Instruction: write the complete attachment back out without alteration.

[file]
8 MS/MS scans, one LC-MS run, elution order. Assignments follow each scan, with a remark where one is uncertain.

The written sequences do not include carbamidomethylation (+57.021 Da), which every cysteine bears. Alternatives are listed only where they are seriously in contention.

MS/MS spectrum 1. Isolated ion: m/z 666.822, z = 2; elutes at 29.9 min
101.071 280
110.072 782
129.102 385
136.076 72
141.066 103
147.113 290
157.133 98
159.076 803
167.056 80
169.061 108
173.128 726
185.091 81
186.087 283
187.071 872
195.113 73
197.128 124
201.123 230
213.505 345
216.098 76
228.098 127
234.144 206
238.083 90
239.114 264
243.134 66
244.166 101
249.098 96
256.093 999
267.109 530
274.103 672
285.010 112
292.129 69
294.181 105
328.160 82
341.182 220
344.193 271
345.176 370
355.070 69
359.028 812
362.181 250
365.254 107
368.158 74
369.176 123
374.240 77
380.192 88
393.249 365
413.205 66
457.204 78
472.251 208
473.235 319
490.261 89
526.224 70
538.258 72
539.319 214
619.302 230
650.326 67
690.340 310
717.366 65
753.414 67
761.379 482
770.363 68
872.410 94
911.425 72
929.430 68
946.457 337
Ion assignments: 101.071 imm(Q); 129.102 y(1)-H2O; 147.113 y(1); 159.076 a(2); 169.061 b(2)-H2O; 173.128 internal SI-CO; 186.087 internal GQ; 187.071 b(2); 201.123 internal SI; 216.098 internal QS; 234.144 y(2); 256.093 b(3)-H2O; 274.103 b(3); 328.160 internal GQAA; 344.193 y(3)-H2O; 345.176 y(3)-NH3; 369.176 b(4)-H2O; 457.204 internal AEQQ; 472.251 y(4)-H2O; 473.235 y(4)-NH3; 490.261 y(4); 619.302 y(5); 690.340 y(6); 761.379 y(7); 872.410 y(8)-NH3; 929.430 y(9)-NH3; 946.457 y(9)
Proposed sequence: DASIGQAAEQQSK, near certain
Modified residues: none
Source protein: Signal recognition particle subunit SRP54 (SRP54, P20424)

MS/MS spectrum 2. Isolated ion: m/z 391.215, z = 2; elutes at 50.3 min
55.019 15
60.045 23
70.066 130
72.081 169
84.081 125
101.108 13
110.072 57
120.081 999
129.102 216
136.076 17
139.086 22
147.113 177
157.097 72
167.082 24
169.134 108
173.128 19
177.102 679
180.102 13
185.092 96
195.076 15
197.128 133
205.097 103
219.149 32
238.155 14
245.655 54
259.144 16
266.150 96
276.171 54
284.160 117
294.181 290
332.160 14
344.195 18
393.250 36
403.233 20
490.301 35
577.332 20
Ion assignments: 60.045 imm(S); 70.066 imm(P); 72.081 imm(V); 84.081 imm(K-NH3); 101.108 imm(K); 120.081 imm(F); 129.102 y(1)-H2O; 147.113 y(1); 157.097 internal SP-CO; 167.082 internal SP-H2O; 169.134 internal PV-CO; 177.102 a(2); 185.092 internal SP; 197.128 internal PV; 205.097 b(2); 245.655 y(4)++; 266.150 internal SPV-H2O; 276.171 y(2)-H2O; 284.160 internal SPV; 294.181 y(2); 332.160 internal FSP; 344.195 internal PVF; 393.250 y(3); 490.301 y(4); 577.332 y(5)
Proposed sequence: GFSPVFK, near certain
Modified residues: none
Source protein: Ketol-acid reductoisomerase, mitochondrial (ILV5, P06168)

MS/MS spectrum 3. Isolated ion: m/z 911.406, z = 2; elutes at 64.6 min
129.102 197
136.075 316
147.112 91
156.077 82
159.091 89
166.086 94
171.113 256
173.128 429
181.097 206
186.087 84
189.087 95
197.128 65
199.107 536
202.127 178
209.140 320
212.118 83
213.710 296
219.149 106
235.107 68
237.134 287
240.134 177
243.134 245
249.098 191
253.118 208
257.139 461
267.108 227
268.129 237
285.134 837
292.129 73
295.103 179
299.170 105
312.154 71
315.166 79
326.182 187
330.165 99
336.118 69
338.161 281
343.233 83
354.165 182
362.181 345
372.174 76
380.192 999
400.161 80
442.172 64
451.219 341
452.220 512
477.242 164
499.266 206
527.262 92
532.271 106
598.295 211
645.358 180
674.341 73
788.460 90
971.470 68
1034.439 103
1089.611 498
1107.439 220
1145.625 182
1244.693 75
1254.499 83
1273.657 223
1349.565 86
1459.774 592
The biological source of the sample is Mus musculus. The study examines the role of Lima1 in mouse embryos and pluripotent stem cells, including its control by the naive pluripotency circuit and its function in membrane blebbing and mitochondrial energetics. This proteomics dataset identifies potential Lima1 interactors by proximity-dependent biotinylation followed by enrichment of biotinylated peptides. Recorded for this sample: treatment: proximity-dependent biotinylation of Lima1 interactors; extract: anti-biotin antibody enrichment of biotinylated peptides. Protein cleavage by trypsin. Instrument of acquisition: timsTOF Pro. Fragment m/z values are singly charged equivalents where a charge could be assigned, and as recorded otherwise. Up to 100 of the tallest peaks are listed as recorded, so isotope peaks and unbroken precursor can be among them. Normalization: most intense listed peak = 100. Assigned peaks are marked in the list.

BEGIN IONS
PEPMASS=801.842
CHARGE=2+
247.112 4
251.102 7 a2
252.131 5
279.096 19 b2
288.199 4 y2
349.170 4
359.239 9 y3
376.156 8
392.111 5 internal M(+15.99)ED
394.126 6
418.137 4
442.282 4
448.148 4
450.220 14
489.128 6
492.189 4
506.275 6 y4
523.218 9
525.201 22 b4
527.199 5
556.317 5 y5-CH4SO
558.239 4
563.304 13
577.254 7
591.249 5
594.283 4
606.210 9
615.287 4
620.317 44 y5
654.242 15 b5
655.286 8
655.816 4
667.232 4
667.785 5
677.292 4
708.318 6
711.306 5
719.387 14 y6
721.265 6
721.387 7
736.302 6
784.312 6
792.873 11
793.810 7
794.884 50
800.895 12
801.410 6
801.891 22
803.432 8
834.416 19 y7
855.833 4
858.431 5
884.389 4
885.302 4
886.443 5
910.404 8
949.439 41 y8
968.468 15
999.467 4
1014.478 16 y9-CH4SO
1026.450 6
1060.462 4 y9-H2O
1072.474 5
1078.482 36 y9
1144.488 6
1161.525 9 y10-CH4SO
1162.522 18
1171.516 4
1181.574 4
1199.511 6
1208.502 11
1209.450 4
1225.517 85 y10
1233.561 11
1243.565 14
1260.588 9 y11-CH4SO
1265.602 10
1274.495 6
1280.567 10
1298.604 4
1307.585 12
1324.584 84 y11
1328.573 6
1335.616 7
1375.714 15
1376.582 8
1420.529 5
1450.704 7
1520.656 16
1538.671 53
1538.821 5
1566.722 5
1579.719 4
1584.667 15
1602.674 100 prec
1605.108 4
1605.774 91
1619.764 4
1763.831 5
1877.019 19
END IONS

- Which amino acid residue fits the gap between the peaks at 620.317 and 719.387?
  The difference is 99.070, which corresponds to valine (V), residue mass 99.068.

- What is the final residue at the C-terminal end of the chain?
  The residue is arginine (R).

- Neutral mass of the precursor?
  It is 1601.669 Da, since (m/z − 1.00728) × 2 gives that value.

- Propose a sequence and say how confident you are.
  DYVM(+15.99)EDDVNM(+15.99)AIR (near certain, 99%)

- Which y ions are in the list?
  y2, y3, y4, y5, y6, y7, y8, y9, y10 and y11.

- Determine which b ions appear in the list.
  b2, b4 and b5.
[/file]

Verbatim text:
8 MS/MS scans, one LC-MS run, elution order. Assignments follow each scan, with a remark where one is uncertain.

The written sequences do not include carbamidomethylation (+57.021 Da), which every cysteine bears. Alternatives are listed only where they are seriously in contention.

MS/MS spectrum 1. Isolated ion: m/z 666.822, z = 2; elutes at 29.9 min
101.071 280
110.072 782
129.102 385
136.076 72
141.066 103
147.113 290
157.133 98
159.076 803
167.056 80
169.061 108
173.128 726
185.091 81
186.087 283
187.071 872
195.113 73
197.128 124
201.123 230
213.505 345
216.098 76
228.098 127
234.144 206
238.083 90
239.114 264
243.134 66
244.166 101
249.098 96
256.093 999
267.109 530
274.103 672
285.010 112
292.129 69
294.181 105
328.160 82
341.182 220
344.193 271
345.176 370
355.070 69
359.028 812
362.181 250
365.254 107
368.158 74
369.176 123
374.240 77
380.192 88
393.249 365
413.205 66
457.204 78
472.251 208
473.235 319
490.261 89
526.224 70
538.258 72
539.319 214
619.302 230
650.326 67
690.340 310
717.366 65
753.414 67
761.379 482
770.363 68
872.410 94
911.425 72
929.430 68
946.457 337
Ion assignments: 101.071 imm(Q); 129.102 y(1)-H2O; 147.113 y(1); 159.076 a(2); 169.061 b(2)-H2O; 173.128 internal SI-CO; 186.087 internal GQ; 187.071 b(2); 201.123 internal SI; 216.098 internal QS; 234.144 y(2); 256.093 b(3)-H2O; 274.103 b(3); 328.160 internal GQAA; 344.193 y(3)-H2O; 345.176 y(3)-NH3; 369.176 b(4)-H2O; 457.204 internal AEQQ; 472.251 y(4)-H2O; 473.235 y(4)-NH3; 490.261 y(4); 619.302 y(5); 690.340 y(6); 761.379 y(7); 872.410 y(8)-NH3; 929.430 y(9)-NH3; 946.457 y(9)
Proposed sequence: DASIGQAAEQQSK, near certain
Modified residues: none
Source protein: Signal recognition particle subunit SRP54 (SRP54, P20424)

MS/MS spectrum 2. Isolated ion: m/z 391.215, z = 2; elutes at 50.3 min
55.019 15
60.045 23
70.066 130
72.081 169
84.081 125
101.108 13
110.072 57
120.081 999
129.102 216
136.076 17
139.086 22
147.113 177
157.097 72
167.082 24
169.134 108
173.128 19
177.102 679
180.102 13
185.092 96
195.076 15
197.128 133
205.097 103
219.149 32
238.155 14
245.655 54
259.144 16
266.150 96
276.171 54
284.160 117
294.181 290
332.160 14
344.195 18
393.250 36
403.233 20
490.301 35
577.332 20
Ion assignments: 60.045 imm(S); 70.066 imm(P); 72.081 imm(V); 84.081 imm(K-NH3); 101.108 imm(K); 120.081 imm(F); 129.102 y(1)-H2O; 147.113 y(1); 157.097 internal SP-CO; 167.082 internal SP-H2O; 169.134 internal PV-CO; 177.102 a(2); 185.092 internal SP; 197.128 internal PV; 205.097 b(2); 245.655 y(4)++; 266.150 internal SPV-H2O; 276.171 y(2)-H2O; 284.160 internal SPV; 294.181 y(2); 332.160 internal FSP; 344.195 internal PVF; 393.250 y(3); 490.301 y(4); 577.332 y(5)
Proposed sequence: GFSPVFK, near certain
Modified residues: none
Source protein: Ketol-acid reductoisomerase, mitochondrial (ILV5, P06168)

MS/MS spectrum 3. Isolated ion: m/z 911.406, z = 2; elutes at 64.6 min
129.102 197
136.075 316
147.112 91
156.077 82
159.091 89
166.086 94
171.113 256
173.128 429
181.097 206
186.087 84
189.087 95
197.128 65
199.107 536
202.127 178
209.140 320
212.118 83
213.710 296
219.149 106
235.107 68
237.134 287
240.134 177
243.134 245
249.098 191
253.118 208
257.139 461
267.108 227
268.129 237
285.134 837
292.129 73
295.103 179
299.170 105
312.154 71
315.166 79
326.182 187
330.165 99
336.118 69
338.161 281
343.233 83
354.165 182
362.181 345
372.174 76
380.192 999
400.161 80
442.172 64
451.219 341
452.220 512
477.242 164
499.266 206
527.262 92
532.271 106
598.295 211
645.358 180
674.341 73
788.460 90
971.470 68
1034.439 103
1089.611 498
1107.439 220
1145.625 182
1244.693 75
1254.499 83
1273.657 223
1349.565 86
1459.774 592
The biological source of the sample is Mus musculus. The study examines the role of Lima1 in mouse embryos and pluripotent stem cells, including its control by the naive pluripotency circuit and its function in membrane blebbing and mitochondrial energetics. This proteomics dataset identifies potential Lima1 interactors by proximity-dependent biotinylation followed by enrichment of biotinylated peptides. Recorded for this sample: treatment: proximity-dependent biotinylation of Lima1 interactors; extract: anti-biotin antibody enrichment of biotinylated peptides. Protein cleavage by trypsin. Instrument of acquisition: timsTOF Pro. Fragment m/z values are singly charged equivalents where a charge could be assigned, and as recorded otherwise. Up to 100 of the tallest peaks are listed as recorded, so isotope peaks and unbroken precursor can be among them. Normalization: most intense listed peak = 100. Assigned peaks are marked in the list.

BEGIN IONS
PEPMASS=801.842
CHARGE=2+
247.112 4
251.102 7 a2
252.131 5
279.096 19 b2
288.199 4 y2
349.170 4
359.239 9 y3
376.156 8
392.111 5 internal M(+15.99)ED
394.126 6
418.137 4
442.282 4
448.148 4
450.220 14
489.128 6
492.189 4
506.275 6 y4
523.218 9
525.201 22 b4
527.199 5
556.317 5 y5-CH4SO
558.239 4
563.304 13
577.254 7
591.249 5
594.283 4
606.210 9
615.287 4
620.317 44 y5
654.242 15 b5
655.286 8
655.816 4
667.232 4
667.785 5
677.292 4
708.318 6
711.306 5
719.387 14 y6
721.265 6
721.387 7
736.302 6
784.312 6
792.873 11
793.810 7
794.884 50
800.895 12
801.410 6
801.891 22
803.432 8
834.416 19 y7
855.833 4
858.431 5
884.389 4
885.302 4
886.443 5
910.404 8
949.439 41 y8
968.468 15
999.467 4
1014.478 16 y9-CH4SO
1026.450 6
1060.462 4 y9-H2O
1072.474 5
1078.482 36 y9
1144.488 6
1161.525 9 y10-CH4SO
1162.522 18
1171.516 4
1181.574 4
1199.511 6
1208.502 11
1209.450 4
1225.517 85 y10
1233.561 11
1243.565 14
1260.588 9 y11-CH4SO
1265.602 10
1274.495 6
1280.567 10
1298.604 4
1307.585 12
1324.584 84 y11
1328.573 6
1335.616 7
1375.714 15
1376.582 8
1420.529 5
1450.704 7
1520.656 16
1538.671 53
1538.821 5
1566.722 5
1579.719 4
1584.667 15
1602.674 100 prec
1605.108 4
1605.774 91
1619.764 4
1763.831 5
1877.019 19
END IONS

- Which amino acid residue fits the gap between the peaks at 620.317 and 719.387?
  The difference is 99.070, which corresponds to valine (V), residue mass 99.068.

- What is the final residue at the C-terminal end of the chain?
  The residue is arginine (R).

- Neutral mass of the precursor?
  It is 1601.669 Da, since (m/z − 1.00728) × 2 gives that value.

- Propose a sequence and say how confident you are.
  DYVM(+15.99)EDDVNM(+15.99)AIR (near certain, 99%)

- Which y ions are in the list?
  y2, y3, y4, y5, y6, y7, y8, y9, y10 and y11.

- Determine which b ions appear in the list.
  b2, b4 and b5.